I understood that admin claims do NOT have to be paid at confirmation - can be spread out. Which is correct? For confirmation in a standard chapter 11 case, administrative claims have to be paid in full at the time of the effective date (usually defined in the plan and often when payments begin). 1129(a)(9). Consensual confirmation under new 1191(a) requires compliance with 1129(a)(9). Admin claimants may, however, agree otherwise, in which case it is consensual. So a consensual plan can provide for deferred payment with consent. Deferral is permissible in cramdown plan.
Is there a voting process if a consensual Plan? Yes. Just like in standard chapter 11, but with no disclosure statement.
Can a debtor (such as a restaurant) in a cramdown plan force a lease modification? What leverage would a Sub V debtor have? Lessors probably could not agree to a modification under their mortgage terms. The usual rules under 365 for assumption or rejection of executory contracts and unexpired leases apply. Lessors who cannot agree to a modification under mortgage terms face the prospect of not having a tenant, which isn’t a problem if demand for the space is high but could be quite important if occupancy is really low. The mortrgage lender should take that into account and be prepared to make an appropriate business decision. But there doesn’t appear to be any “legal” leverage beyond typical business considerations.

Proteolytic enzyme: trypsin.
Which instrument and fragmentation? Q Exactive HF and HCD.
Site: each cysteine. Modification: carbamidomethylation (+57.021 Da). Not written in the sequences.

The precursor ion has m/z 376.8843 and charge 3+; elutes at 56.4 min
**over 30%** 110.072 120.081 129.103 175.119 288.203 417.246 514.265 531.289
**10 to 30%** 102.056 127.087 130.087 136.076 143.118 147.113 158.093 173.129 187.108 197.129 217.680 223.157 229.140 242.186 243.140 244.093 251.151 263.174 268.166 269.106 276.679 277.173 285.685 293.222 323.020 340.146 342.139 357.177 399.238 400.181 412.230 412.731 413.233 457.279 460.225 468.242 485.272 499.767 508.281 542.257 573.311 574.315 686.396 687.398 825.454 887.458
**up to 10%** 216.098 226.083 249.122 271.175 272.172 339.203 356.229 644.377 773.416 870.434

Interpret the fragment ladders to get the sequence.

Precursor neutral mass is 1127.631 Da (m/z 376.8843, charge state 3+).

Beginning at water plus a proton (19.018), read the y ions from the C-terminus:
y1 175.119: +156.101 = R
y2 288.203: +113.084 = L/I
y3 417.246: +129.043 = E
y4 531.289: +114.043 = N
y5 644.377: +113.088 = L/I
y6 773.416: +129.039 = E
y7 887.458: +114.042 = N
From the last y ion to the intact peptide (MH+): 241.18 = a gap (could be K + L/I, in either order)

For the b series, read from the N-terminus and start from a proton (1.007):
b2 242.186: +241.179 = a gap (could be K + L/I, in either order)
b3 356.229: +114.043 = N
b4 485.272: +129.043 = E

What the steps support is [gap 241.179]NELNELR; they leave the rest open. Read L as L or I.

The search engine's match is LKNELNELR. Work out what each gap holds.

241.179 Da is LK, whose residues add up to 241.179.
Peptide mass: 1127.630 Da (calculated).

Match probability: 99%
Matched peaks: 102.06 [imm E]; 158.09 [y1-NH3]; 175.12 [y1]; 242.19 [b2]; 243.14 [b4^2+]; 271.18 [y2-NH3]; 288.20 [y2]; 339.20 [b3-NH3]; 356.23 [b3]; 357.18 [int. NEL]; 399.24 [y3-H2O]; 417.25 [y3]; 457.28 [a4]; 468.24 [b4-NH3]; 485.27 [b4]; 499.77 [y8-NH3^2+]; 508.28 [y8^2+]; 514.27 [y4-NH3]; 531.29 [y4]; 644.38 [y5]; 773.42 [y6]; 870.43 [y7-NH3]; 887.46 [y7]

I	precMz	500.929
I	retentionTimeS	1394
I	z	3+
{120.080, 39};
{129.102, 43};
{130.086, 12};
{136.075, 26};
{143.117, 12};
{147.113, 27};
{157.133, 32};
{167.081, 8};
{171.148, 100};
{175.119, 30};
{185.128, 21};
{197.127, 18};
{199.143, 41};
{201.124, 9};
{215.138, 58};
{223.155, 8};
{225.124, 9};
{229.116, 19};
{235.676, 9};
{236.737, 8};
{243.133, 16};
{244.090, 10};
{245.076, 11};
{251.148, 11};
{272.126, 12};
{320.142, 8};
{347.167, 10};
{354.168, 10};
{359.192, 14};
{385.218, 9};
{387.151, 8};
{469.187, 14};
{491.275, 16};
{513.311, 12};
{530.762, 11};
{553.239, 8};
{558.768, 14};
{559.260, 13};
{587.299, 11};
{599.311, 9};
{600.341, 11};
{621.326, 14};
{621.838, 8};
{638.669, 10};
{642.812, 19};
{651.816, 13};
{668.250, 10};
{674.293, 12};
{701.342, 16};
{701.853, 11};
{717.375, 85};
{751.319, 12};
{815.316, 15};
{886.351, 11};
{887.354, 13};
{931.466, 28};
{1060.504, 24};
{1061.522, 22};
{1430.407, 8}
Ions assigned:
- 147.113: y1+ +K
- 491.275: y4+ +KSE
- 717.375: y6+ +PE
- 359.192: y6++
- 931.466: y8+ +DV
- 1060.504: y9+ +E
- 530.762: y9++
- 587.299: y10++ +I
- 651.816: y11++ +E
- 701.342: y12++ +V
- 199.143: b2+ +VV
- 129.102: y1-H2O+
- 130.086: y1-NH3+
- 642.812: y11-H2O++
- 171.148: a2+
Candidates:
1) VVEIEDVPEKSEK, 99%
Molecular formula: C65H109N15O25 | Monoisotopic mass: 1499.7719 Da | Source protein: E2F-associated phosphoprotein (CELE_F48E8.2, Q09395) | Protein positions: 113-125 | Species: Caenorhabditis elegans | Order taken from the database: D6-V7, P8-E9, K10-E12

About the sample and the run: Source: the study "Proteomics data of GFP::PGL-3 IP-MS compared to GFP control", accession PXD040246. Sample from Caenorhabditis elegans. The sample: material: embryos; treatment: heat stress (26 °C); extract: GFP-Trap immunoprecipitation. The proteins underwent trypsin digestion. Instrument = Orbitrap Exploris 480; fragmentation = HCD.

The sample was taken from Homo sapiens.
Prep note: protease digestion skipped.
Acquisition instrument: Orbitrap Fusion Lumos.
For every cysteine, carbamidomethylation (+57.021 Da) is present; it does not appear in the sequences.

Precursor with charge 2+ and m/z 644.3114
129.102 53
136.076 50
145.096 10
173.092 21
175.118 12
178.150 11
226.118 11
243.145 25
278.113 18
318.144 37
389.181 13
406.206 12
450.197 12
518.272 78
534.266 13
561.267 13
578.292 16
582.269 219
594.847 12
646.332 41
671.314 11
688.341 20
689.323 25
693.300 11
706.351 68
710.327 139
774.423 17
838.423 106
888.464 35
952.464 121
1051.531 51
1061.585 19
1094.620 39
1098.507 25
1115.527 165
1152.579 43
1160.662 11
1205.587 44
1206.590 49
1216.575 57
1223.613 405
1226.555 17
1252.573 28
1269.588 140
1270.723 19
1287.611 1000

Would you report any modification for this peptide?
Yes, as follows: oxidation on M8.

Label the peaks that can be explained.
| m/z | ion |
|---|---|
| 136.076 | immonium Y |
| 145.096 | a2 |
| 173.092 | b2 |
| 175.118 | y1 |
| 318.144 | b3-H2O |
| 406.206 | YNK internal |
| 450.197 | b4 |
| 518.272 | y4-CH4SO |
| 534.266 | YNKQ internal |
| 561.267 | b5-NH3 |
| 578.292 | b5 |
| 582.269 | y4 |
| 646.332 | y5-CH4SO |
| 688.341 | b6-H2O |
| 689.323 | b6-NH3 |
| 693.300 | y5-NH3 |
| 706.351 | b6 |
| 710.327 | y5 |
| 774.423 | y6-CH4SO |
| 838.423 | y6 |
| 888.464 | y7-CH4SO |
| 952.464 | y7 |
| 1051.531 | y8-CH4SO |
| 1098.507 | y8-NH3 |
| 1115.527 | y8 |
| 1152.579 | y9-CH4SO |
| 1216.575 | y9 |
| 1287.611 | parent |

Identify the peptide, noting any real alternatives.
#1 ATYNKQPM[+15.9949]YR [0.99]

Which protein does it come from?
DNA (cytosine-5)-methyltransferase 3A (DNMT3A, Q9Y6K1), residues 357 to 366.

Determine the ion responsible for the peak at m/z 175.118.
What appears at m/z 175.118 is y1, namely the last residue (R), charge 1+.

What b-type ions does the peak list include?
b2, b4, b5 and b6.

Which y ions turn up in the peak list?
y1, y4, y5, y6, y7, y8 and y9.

Any estimates on number of consensul vs. cramdown SBRA plans that will ultimately be confirmed? Subchapter V doesn’t change the economic realities of distressed debtors. But prospects should be better based on legal considerations if the debtor can make the business work at least well enough to handle essential parties, primarily landlords and secured creditors.
I note that Section 1181(a) makes the plan modification provisions of Section 1127 inapplicable to subchapter V cases. Could a subchapter V plan nonetheless provide for its subsequent modification? It might; the modification would then, it seems to me, be pursuant to the plan, not the statute. But I wonder whether creditors (especially a secured creditor) is going to agree to a plan that permits a later modification. And if it’s acceptance of the modification would be required (probably would be; otherwise it’s not consensual), a change in payment terms could be effected by agreement without having to come back to court.
You noted that in a consensual plan, a subchapater V trustee and other professionals may agree to be paid over time, but wouldn't the Trustee have to say in place is the consensual plan provides for payment over time? If it’s a consensual plan, the trustee will have nothing to do. (Query whether, notwithstanding the plan, a consensual plan could provide for the trustee to do something? Might have to play with the definition of “substantial consummation” to make that happen under the statute). In any event, the trustee’s compensation will be fixed without regard to what is disbursed under the plan, presumably at or around or shortly after confirmation. So the trustee would not have to stay in place.
Who pays to litigate 523(a) matters? The debtor will have to work that out with the debtor’s lawyer.